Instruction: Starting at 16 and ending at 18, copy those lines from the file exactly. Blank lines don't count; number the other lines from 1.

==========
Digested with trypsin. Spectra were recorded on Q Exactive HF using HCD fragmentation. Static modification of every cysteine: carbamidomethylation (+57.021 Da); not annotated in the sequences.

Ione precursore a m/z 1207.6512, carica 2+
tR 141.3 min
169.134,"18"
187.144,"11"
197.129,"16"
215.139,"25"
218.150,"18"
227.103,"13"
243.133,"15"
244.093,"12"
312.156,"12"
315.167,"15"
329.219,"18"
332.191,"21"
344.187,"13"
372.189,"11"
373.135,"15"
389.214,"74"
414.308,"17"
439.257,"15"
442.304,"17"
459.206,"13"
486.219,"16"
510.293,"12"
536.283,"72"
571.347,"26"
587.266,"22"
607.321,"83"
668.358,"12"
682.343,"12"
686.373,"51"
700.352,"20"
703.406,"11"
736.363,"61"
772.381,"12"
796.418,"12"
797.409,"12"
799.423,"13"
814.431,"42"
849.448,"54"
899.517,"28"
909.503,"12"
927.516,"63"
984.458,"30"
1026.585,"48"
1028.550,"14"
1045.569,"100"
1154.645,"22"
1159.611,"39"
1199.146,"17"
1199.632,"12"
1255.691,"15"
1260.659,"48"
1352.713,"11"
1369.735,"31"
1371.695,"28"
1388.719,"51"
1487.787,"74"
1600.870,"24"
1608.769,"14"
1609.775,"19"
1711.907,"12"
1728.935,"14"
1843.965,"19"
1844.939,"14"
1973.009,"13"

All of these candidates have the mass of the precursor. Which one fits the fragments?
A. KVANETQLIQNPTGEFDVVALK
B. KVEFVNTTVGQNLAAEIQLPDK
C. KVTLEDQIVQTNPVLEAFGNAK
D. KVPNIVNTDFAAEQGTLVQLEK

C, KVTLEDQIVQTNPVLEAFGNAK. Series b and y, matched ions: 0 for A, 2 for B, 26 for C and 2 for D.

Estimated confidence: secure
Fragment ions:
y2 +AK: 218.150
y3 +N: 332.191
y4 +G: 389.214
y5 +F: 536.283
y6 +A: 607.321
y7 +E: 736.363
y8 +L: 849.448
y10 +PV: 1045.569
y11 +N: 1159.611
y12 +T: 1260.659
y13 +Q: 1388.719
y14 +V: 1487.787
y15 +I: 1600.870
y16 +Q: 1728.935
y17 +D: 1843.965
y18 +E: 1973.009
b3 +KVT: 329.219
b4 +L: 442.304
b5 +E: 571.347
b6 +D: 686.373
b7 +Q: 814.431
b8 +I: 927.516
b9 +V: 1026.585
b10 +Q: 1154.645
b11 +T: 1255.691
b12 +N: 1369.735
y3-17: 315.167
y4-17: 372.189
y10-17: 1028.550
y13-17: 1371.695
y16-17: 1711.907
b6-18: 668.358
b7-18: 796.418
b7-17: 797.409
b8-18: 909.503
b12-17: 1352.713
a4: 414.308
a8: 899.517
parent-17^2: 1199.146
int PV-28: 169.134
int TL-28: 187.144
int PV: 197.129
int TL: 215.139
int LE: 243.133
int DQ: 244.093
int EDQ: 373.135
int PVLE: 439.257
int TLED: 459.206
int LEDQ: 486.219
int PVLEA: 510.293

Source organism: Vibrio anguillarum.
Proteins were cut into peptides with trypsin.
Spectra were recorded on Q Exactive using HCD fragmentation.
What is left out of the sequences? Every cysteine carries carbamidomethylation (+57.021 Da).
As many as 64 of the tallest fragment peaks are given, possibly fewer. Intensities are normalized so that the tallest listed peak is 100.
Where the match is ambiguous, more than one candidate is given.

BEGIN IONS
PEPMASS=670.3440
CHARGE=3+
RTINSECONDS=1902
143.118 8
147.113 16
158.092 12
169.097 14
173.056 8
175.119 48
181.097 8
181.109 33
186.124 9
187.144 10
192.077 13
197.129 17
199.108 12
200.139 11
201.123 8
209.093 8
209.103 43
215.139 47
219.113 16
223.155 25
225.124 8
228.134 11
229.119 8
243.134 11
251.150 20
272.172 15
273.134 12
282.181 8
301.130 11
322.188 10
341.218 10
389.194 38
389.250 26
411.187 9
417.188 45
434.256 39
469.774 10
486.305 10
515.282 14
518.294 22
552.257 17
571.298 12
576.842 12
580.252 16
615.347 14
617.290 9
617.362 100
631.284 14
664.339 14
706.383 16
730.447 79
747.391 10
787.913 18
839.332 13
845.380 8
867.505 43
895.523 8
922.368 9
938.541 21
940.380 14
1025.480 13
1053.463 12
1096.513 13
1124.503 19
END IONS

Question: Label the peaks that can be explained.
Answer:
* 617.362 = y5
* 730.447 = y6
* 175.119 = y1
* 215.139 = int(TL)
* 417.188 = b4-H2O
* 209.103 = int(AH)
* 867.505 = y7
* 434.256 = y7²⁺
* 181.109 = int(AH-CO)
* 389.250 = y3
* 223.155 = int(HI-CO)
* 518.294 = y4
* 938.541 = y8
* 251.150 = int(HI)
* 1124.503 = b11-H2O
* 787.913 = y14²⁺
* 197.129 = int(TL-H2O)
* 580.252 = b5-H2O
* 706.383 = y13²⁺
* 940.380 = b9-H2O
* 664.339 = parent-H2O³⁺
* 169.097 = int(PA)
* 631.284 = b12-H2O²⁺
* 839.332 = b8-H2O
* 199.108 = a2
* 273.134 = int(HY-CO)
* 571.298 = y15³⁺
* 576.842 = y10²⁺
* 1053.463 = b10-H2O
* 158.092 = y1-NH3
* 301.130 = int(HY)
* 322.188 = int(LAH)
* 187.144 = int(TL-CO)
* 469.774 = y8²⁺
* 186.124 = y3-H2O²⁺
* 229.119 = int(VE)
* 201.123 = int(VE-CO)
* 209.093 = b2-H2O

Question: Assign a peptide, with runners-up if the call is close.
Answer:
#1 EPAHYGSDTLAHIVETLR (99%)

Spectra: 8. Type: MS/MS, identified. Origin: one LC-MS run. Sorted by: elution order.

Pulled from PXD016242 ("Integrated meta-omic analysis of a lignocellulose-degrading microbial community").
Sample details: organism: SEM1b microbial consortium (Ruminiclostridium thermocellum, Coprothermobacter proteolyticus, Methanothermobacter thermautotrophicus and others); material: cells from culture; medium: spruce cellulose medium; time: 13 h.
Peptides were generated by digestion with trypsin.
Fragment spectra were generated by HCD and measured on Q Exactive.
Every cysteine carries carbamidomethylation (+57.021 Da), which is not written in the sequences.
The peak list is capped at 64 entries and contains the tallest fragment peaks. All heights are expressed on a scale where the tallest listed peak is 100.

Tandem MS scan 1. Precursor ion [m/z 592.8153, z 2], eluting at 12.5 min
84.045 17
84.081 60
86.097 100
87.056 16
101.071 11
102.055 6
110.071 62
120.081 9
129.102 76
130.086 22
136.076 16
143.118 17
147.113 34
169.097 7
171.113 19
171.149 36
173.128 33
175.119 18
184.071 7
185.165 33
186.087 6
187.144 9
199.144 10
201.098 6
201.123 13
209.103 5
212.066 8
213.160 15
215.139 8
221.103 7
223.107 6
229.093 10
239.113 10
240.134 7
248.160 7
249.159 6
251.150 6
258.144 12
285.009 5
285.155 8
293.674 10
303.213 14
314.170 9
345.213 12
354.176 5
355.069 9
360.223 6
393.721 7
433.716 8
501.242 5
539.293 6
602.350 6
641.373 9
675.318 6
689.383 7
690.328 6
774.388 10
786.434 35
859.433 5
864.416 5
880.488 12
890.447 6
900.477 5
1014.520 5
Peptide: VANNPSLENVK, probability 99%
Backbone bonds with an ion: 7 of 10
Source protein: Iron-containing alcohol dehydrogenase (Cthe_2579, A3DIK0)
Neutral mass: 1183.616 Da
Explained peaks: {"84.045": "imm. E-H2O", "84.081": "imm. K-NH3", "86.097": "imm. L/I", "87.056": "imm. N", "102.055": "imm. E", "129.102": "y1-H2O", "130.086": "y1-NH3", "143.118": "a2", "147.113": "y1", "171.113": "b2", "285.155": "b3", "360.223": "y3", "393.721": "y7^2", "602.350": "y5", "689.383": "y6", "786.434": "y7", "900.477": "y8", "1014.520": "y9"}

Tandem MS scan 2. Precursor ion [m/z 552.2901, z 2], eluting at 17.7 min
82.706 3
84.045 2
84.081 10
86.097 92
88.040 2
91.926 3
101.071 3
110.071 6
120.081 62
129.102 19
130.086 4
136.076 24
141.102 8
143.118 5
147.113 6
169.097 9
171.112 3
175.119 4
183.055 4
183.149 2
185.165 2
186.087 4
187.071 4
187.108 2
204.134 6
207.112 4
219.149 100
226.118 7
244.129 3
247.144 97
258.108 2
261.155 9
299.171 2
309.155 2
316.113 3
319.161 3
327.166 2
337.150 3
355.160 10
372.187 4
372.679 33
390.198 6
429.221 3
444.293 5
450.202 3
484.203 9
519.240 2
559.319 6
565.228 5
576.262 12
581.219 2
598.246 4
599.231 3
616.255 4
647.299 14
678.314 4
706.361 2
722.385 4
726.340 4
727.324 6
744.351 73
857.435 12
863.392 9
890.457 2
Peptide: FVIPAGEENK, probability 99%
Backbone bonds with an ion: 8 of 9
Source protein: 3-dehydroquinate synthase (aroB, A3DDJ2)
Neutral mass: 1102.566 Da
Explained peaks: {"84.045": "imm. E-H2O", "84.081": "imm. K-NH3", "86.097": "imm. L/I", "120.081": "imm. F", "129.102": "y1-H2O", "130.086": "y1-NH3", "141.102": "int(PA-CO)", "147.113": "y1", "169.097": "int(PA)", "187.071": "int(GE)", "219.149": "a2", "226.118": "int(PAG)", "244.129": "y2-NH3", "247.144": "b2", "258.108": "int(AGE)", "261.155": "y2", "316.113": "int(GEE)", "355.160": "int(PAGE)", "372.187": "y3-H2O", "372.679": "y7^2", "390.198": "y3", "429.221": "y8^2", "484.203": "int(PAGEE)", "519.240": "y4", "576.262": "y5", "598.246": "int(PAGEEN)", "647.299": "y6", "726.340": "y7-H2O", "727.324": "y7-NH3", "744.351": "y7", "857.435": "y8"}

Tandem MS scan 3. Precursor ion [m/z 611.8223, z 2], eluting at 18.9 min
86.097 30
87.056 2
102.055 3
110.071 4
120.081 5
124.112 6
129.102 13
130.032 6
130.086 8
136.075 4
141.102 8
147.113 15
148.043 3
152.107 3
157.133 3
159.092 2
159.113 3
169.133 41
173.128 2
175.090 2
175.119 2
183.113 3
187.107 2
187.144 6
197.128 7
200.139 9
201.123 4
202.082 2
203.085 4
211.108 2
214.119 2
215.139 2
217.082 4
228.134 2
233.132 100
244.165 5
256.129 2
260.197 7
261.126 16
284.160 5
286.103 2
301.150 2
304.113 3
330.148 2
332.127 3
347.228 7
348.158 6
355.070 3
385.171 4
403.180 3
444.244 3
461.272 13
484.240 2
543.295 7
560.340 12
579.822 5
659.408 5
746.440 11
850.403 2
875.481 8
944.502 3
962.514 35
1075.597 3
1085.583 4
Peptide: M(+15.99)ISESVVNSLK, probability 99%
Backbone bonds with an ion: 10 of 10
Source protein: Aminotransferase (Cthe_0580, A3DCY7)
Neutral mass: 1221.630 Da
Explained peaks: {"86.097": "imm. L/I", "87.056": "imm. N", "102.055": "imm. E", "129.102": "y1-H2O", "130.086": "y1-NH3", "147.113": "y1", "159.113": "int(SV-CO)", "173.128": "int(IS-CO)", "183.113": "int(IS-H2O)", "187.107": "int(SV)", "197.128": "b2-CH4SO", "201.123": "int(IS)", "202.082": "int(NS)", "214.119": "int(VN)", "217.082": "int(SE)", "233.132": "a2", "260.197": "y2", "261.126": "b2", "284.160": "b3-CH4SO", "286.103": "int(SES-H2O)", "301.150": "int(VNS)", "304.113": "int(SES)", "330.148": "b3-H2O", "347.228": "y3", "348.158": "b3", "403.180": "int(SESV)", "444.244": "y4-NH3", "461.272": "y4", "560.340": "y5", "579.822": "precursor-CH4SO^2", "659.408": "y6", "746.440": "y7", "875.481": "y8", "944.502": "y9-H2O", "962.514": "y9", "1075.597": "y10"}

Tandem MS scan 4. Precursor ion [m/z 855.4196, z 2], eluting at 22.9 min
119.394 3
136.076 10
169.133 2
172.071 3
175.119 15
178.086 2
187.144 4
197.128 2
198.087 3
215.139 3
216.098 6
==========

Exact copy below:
344.187,"13"
372.189,"11"
373.135,"15"